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Friday, April 12, 2013

Good procurement is the cornerstone of good governance

I co-teach a course on the Principles and Fundamentals of Procurement at Guam Community College. I make the obviously exaggerated claim that good procurement is the cornerstone of good governance, and that if not handled correctly, it can undermine public confidence in a community's own government to such an extent that, in extreme cases, can lead to insurrection.

The following article contains the text of a speech by British ambassador to Bulgaria, Jonathan Allen, which provides a much more interesting and particular, if not extreme, exposition of my proposition. I urge you to read more at the link for the article.

UK ambassador: Should I be an optimist or a pessimist about Bulgaria?
Th[e] key element of the Bulgarian psyche might be characterised as a negativity about the situation in Bulgaria and cynicism over how things happen here, coupled with fervent idealism about life everywhere else. It forms a vicious circle – if people believe not only that Bulgaria is below average, but that everywhere else is above average, it magnifies the perceived gap.

Let me share an anecdote from my own Embassy to illustrate my point. A colleague from my commercial team complained about a tender that UK companies were interested in. “It’s ridiculous”, they fumed, “the tender terms have been written so tightly that they exclude any serious company with international experience from bidding. It is clearly a stitch-up, designed to ensure one company wins. That’s how things happen in Bulgaria.”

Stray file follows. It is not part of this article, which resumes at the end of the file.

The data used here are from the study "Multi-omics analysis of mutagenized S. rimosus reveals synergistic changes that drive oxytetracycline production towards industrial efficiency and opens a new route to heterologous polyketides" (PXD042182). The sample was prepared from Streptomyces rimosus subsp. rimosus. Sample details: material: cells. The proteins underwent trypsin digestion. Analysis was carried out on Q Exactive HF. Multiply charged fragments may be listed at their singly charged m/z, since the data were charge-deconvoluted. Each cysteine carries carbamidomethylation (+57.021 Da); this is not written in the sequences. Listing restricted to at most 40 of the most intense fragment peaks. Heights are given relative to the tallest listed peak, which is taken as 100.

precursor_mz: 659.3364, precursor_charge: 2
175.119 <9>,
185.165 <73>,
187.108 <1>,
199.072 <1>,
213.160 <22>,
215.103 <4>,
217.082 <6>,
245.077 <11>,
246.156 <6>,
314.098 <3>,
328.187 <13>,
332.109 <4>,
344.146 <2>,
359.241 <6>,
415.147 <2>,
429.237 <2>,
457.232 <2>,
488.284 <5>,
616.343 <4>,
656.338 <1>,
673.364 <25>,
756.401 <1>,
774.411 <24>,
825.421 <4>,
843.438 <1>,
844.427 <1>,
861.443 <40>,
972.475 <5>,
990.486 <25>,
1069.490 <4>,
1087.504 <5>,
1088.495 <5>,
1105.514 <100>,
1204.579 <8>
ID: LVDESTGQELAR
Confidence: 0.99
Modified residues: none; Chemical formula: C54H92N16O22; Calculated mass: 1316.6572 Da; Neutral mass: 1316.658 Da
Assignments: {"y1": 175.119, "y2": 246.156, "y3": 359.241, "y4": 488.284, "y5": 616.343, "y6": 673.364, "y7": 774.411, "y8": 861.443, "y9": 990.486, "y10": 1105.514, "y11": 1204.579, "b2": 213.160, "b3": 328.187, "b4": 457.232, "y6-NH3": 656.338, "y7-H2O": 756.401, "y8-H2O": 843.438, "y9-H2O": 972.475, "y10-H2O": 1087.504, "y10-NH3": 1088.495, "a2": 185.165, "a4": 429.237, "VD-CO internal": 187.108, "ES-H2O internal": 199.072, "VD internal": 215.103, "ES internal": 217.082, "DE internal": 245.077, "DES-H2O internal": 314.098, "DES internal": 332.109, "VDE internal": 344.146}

So when I next met the Minister, I innocently asked about progress in this area. “It’s ridiculous”, said the Minister, “the tender terms were written so tightly, they excluded any serious company with international experience from bidding. We only got one company that applied. We need much wider expertise if we are to improve. I’ve cancelled the tender and we will try again”.

The problem with this pessimism and this cynicism is that it is infectious. Politicians, media, NGOs, think tanks all magnify and amplify. It infects foreign diplomats and their governments. It becomes the story that people hear and re-tell about the country. It becomes existential: an action cannot merely be incompetent but it has to be corrupt. A new mall is assumed to be a front for money laundering, an assumption that is repeated as gospel truth.

Worse, it becomes an alibi for inaction. “What’s the point in trying to do anything?” sigh Bulgarian and foreigner alike. People abdicate their responsibilities with a shrug of their shoulders. It is someone else’s task to do something about it. So I’ll park on the pavement rather than finding a space and complain later about the broken paving stones.
The Ambassador's speech covers a lot of ground, this being only one small part. It would make for good reading by anyone, but any Guamanian who might stumble on this post might find more of it resonating than others, for instance:
Ever since my arrival, I have heard a lot about centralisation of decision-making in Bulgaria. But it seems to me that power is diffuse. Much relies on the willingness and ability of individual municipalities and mayors to take action. There is an over-reliance on legislation as the basis for activity. Ministries can take an age to come to agreement on a policy, or not do so at all.